Our church is studying the Psalms for the summer. We were encouraged to read the psalms at home as well. So I thought it would be neat to try read over a few and write a little devotional on a psalm. (Being a teacher, the connection between home and school learning is huge, so obviously studying what I am learning at church at home should be a good idea right?) The idea doesn't sound too difficult. So I gave it a try.
But this turned out to be a bigger study than I expected!
I figured that since this devotional would be for July 15, I'd go read over Psalm 15. Then I would just write a few thoughts on that, and my devotional would be done. I'm feeling kinda under the weather, so this should be an "easy week."
But, I read Psalm 15—a whole 5 verses written by David—and decided that yes, everything he said was true. And they are things I should be doing. And I'm failing miserably each day, but it IS how I WANT to live. And oh, how I want to be worthy to be in His sanctuary and to live in His presence.
So then I thought, maybe I need to do a little research—see if there is anything I am missing (which those few verse are packed with some good visual pictures and contradictions to the Near East rituals and beliefs, setting believers in Yahweh apart, but that discussion can be for another time). My research led me to read over a few of the surrounding Psalms (try reading Psalm 10 or13 and contrast it with Psalm 18!) and then to the book The Bible Jesus Read, by Philip Yancy (Zondervan Publishing House, 1999).
Mr. Yancy has a whole chapter in his book dedicated to the Psalms, and he wrote something that spoke to me. It made me look at the Psalms I was reading in a new way. He said this: "More than any other book in the Bible, Psalms reveals what a heartfelt, soul-starved, single-minded relationship with God looks like" (p. 115). He compared reading the Psalms as if you were reading someone's (in many cases, David's) personal journal or hearing his personal conversations with God.
After reading that, I reread Psalm 15. And 10 and 13 and 18! It made me think of all the things I don't realize that God sees. I believe in an all-powerful all-knowing God, but sometimes my fallen side forgets. On one hand, I wish I could express my joys in Him as eloquently as the authors of all these wonderful pieces of poetry. On the other hand, there are things I want to hide from God. All the thoughts that I know I shouldn't be thinking because that is probably not the response God is looking for. It's not the right thing to do. All the mistakes I've made. All the things I just don't understand about Him. All the questions. . .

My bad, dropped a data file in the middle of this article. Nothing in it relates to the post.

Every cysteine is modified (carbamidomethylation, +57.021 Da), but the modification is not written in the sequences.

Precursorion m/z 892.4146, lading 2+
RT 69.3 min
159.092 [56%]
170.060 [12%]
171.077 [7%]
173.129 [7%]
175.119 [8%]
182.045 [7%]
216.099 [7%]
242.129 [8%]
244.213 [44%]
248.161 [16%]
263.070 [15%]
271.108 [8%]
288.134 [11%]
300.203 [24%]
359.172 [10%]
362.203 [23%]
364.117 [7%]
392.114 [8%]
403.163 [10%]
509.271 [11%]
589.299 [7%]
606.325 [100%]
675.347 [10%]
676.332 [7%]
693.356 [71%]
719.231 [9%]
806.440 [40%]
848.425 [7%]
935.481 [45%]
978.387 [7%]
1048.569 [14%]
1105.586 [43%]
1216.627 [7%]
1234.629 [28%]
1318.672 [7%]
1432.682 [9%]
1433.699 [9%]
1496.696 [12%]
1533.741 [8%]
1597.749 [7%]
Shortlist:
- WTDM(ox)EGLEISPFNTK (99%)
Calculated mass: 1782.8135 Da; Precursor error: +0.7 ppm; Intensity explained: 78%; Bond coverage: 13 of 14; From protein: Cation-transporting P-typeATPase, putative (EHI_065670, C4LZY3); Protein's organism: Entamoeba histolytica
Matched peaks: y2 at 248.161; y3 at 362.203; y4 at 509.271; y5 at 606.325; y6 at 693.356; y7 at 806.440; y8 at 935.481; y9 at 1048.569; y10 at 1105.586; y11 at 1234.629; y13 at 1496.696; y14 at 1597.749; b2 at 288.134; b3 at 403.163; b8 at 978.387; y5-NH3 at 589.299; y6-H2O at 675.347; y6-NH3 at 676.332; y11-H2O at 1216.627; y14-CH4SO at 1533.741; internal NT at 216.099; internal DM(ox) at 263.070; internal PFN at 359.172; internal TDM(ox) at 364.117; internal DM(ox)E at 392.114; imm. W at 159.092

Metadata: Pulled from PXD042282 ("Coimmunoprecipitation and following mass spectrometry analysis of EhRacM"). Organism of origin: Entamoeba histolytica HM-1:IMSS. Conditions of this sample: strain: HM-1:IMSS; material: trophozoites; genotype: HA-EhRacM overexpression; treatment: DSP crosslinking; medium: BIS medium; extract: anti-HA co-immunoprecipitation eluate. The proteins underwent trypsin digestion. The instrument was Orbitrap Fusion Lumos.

David was noted as a man after His (God's) own heart (1 Samuel 13:14). He was chosen specifically by God to lead His people for this very reason. On one hand, David had a gift with words and music. He could calm a troubled king with his harp and songs. On the other hand, David had a bunch of things that God saw that didn't make Him happy. David had some things that he wanted to hide from God. He responded in ways that God did not want him to. But David laid out his personal life for God. He laid out his joys in creation, his certainty in walking in the right path, his confessions of sins, his anguish over the dismal turns life was taking. When things were good, bad or ugly, David cried out to God through the psalms he wrote. He might not have been completely correct in everything he said and did, but he chose to take his emotions to God first. 1 Samuel 16:7 reminds me that we might look at the outward appearance, but God always looks at the heart. Yancey put it this way (p. 123): "Instead, I am continually amazed by the spiritual wholeness of the Hebrew poets, who sought to include God in every area of life by bringing to God every emotion experienced in daily activity. One need not "dress up" or "put on a face" to meet God. There are no walled-off areas; God can be trusted with reality."
Reading the Psalms this past week didn't teach me anything significant about the landmarks, the historical setting or story taking place, or any Hebrew words or phrases that might shed new light on old meanings. (Don't get me wrong, all those things are great for further study!) This week I did learn again that God wants me to come to Him with my life. He wants to be an active part of my life, not someone I call on in times of need but hide from when things are spiralling downward. I want to dwell in His sanctuary (Psalm 15:1). But in order to do that, I need to be someone after God's own heart—someone who is working towards bringing God every daily emotion and every daily activity.
One last thought for the week (s) to come . . .Yancy quoted C.S. Lewis as saying that "ideally being a practicing Christian 'means that every single act and feeling, every experience, whether pleasant or unpleasant, must be referred to God'" (p. 132).
And. . .I found this site that had Psalm 15 written in a kid-friendly manner.